The following post is written by Leonard Leid, a 2010 graduate of Messiah’s Department of Politics, about his current work and how Messiah has helped him achieve his goals. He has just been awarded a Boren Fellowship, and will soon be leaving to study agriculture and food security in Romania. This, along with Becky’s post, just goes to show that there is a wide array of interests within the Department of Politics, and that a Politics major can open up a multitude of doors later in life!
Why Russian and East European Studies?
When I finished my coursework at Messiah in December 2008 I began studying for the LSAT as I thought law school would be an interesting experience. At the same time I was concerned that law school would not allow me to read history or study languages so I began searching for other programs that combined languages with other disciplines. Through internet searches I stumbled upon the field of area studies which combines languages with other fields in the social sciences. Eastern European area studies immediately attracted me because I had already taught myself Romanian and wanted to study the region in depth.
The exact details of an area studies degree takes much more explaining than law school would have, not to mention the inevitable question, “what do you expect to do with your degree?” I ultimately chose an area studies degree because of the exciting though ill-defined possibilities. Thankfully my political science degree prepared me well to confidently take graduate courses in four different disciplines in a semester.
I am currently finishing my coursework at the Russian and East European Institute (REEI) at Indiana University, Bloomington, Indiana. The Master’s degree in REEI requires proficiency in at least one language of the region as well as coursework in several different disciplines including a geographical or disciplinary concentration. The REEI master’s degree program is intended to prepare area specialists for nonacademic careers in government and private-sector fields such as research and foreign aid, or in exchange organizations, journalism, and business.
While at REEI I continued studying Romanian and the State Department generously funded me to study Macedonian and Hungarian. Writing research papers in several different disciplines at once, however, was a different story. While the degree is not designed to prepare students to enter academics, the professors are all academicians. I learned quickly to cater to my audience but also found that reading widely outside of each class helped me write research papers of academic quality with policy oriented ideas and common sense solutions. Being forced to write and think interdisciplinarily helped me take the theoretical and the practical and try to forge a logical fusion, an exercise which should be familiar to any student of political science. A degree in a specialized discipline has its own value but by approaching Eastern Europe from several angles I am better prepared to talk broadly about the region and to engage in research using native language sources.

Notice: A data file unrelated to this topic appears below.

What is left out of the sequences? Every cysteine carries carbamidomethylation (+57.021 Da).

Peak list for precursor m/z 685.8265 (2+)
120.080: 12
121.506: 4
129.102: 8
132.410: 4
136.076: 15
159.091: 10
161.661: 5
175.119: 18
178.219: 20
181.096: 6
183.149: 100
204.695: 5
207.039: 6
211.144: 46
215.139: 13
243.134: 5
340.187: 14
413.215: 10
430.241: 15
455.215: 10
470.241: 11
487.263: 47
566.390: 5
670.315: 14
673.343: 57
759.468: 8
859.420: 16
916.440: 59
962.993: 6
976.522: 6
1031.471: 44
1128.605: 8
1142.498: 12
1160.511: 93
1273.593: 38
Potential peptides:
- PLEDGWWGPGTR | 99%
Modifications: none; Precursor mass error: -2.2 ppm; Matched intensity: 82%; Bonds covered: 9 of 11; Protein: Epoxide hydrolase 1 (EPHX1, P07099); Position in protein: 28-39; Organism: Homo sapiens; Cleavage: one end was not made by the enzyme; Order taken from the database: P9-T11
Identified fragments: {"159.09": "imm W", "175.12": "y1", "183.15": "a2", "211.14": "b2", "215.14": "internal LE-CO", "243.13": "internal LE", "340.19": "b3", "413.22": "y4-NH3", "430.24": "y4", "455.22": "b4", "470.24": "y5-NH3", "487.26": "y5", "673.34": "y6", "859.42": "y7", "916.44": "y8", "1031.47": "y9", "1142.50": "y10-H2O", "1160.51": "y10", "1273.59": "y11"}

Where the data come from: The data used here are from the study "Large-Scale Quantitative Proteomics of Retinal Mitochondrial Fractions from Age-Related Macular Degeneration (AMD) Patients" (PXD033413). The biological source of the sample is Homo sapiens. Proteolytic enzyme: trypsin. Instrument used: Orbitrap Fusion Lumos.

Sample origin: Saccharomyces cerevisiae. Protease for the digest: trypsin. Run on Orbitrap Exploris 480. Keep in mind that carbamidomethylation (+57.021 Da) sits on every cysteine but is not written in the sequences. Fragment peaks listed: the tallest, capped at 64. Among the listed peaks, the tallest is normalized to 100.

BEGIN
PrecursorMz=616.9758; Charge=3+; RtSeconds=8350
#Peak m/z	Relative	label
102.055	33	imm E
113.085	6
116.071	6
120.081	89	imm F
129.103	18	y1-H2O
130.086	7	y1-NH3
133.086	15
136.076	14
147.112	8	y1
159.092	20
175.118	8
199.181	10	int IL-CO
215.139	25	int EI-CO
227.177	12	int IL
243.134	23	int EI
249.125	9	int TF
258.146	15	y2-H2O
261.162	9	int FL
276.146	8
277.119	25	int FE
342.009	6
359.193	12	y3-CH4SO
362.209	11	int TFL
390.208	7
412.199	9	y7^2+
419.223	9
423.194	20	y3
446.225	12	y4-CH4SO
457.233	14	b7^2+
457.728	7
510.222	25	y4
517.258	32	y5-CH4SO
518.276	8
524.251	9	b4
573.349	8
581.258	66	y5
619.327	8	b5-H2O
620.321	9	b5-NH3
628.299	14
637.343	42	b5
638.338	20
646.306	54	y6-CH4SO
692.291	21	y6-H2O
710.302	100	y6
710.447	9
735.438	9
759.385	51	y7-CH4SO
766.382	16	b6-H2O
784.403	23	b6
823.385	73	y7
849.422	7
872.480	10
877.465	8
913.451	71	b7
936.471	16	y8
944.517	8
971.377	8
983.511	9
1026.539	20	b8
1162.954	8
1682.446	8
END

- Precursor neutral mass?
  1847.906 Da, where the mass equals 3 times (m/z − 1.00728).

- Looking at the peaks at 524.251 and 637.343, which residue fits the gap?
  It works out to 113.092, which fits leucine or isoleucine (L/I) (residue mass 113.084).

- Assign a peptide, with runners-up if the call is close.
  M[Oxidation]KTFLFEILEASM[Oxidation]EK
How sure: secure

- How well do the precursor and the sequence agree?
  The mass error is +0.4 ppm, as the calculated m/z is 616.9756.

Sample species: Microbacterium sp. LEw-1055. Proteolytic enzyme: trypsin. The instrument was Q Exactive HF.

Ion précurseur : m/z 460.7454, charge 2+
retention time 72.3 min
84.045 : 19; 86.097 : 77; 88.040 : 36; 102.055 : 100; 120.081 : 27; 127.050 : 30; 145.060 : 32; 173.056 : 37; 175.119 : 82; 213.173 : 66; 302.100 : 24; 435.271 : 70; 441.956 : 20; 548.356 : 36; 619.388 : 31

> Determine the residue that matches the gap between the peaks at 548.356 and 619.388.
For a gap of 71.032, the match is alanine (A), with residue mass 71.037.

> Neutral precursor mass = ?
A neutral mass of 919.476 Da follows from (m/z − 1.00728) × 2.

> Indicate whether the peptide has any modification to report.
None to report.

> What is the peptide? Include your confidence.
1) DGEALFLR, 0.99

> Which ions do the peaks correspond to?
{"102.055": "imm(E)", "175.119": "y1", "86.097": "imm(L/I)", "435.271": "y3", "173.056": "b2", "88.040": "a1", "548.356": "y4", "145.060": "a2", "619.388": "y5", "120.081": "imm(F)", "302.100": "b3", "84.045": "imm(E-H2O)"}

I recently received a Boren Fellowship, sponsored by the National Security Education Program to study Romanian and Hungarian in Brasov, Romania from fall 2012 to fall 2013. In order to complete my Master’s essay I will use data from my fieldwork as well as academic sources to research the historical reasons for backwardness in Romanian agriculture and explore policy relevant solutions which would not only bring much needed income to rural areas but maintain or restore farming systems which nourish rather than deplete the ecology.
To affect long term change agriculture must be at the center of all climate change and biodiversity conservation projects in order to preserve an ecological balance on which current and future generations depend. Over-exploitation of natural resources will jeopardize domestic food security in the long term with huge ripple effects on the global commodity markets as food prices rise and productivity falls due to poor management and soil loss. Farming methods must be rethought for long term global stability in light of global population growth and climate change. Romania has huge potential for increasing production sustainably while conserving biodiversity and providing national security alongside the United States in its global food security initiative.
In exchange for my funding during the Boren Fellowship I have agreed to work for the Federal Government for at least one year after completing my Master’s degree.
To learn more about Leonard and his journey, check out this article in The Shippensburg News-Chronicle!